11 Tourist Traps that Are Actually Worth Visiting - United Hub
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11 tourist traps that are actually worth visiting

By The Hub team, November 23, 2016

You travel to see the world, not to wait in three-hour lines to make it to the top of an overpriced observatory deck. That said, certain proverbial “tourist traps" are totally worth the time, money and proximity to sweaty, disgruntled teen tours. Here are 11 of them.

North Rim of the Grand Canyon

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The Grand Canyon (Arizona)

You could visit the Grand Canyon 100 times and always walk away feeling completely awestruck. While the South Rim draws almost 90 percent of tourists for its breathtaking vistas, and it shouldn't be missed, you can escape the crowds by also venturing to the North Rim's less frequented trails.

Statue of Liberty, New York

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Ellis Island/Statue of Liberty (New York)

Look, New Yorkers--we'll forgive you for avoiding the overpriced Empire State Building observation deck. But a trip to Ellis Island and Liberty Island is a must. The place is full of history, and you can even scan the books and try to find your family name among the 12 million immigrants who passed through from 1892 to 1954.

Tsukiji Fish Market in Tokyo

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Tsukiji Fish Market (Tokyo)

We're always wary of places deemed the “number-one, must-see spot" in any given city. But Japan's largest fish market is 100 percent worth it. Go at 5 a.m. to see the live bluefin tuna auctions, where the best-looking, biggest fish sell for unthinkable prices. Before you leave, make sure to grab a traditional sushi breakfast.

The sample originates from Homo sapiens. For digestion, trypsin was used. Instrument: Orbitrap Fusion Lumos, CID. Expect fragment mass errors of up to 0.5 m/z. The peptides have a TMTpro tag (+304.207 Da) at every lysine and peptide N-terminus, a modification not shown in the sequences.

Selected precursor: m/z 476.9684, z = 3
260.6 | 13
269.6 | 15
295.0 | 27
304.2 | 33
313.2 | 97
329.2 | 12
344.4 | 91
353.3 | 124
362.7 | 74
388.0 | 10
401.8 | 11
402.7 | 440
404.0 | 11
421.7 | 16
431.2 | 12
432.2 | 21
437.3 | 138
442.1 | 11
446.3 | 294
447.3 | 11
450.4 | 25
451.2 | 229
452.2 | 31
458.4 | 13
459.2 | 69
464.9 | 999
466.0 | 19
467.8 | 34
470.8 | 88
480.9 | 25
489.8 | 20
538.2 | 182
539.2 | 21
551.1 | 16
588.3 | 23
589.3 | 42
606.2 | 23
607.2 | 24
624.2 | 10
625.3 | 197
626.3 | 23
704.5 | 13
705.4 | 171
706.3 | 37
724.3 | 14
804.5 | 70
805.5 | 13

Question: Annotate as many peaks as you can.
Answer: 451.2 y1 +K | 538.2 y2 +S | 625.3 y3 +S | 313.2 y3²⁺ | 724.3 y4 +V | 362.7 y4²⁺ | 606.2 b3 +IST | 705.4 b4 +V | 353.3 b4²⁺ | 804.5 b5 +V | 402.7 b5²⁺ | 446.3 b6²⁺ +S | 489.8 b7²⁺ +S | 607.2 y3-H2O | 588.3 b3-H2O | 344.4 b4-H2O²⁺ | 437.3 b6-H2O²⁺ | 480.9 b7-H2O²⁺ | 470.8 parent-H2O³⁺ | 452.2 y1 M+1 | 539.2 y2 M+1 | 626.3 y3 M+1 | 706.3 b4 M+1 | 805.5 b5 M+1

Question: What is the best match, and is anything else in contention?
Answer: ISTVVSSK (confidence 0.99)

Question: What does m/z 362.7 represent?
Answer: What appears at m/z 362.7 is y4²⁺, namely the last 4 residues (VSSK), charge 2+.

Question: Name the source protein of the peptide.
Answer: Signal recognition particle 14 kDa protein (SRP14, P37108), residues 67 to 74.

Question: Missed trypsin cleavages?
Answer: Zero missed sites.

The White House in Washington D.C.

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The White House (Washington, D.C.)

OK, it might sound obvious, but no trip to the nation's capital is complete without a visit to what is possibly the most important political site in America. Arranging a self-guided tour through the White House takes a little effort (in fact, you have to submit a request through your congressman). But the experience is well worth the extra legwork, and hey, how many people can say they went to the president's house?

Anne Frank House in Amsterdam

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Anne Frank House (Amsterdam)

If you're going to do just one educational activity in Amsterdam, let it be a visit to the secret annex where the Frank family hid during WWII. The exhibits, videos and commentary are exceptionally well done, and you can even skip the massive lines by buying your tickets in advance.

Sacre Coeur/Montmartre in Paris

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Sacré Coeur/Montmartre (Paris)

Perched atop Montmartre hill on the fringes of the city, Sacré Coeur basilica offers one of the most postcard-perfect, panoramic views of Paris. Climb about 200 winding stairs to the dome, and see the 21 arrondissements sprawl out before you.

Christ the Redeemer in Rio de Janeiro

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Christ the Redeemer (Rio de Janeiro)

Watching over Rio from the top of Corcovado Mountain, Christ the Redeemer stands 125 feet tall with arms wide open. Getting to the iconic sculpture is an adventure on its own--pick a clear day to take the scenic tram ride 700 meters above sea level, through the lush Tijuca rainforest to the top of the mountain.

Alcatraz in San Francisco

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Alcatraz (San Francisco)

Alcatraz is one of the rare attractions that both locals and tourists can enjoy. The ferry ride over, offering sweeping views of the Golden Gate Bridge and mainland San Francisco, is impressive all on its own.But the real reason to go is to see the prison where Al "Scarface" Capone and Robert Stroud (the so-called Birdman of Alcatraz) once served time.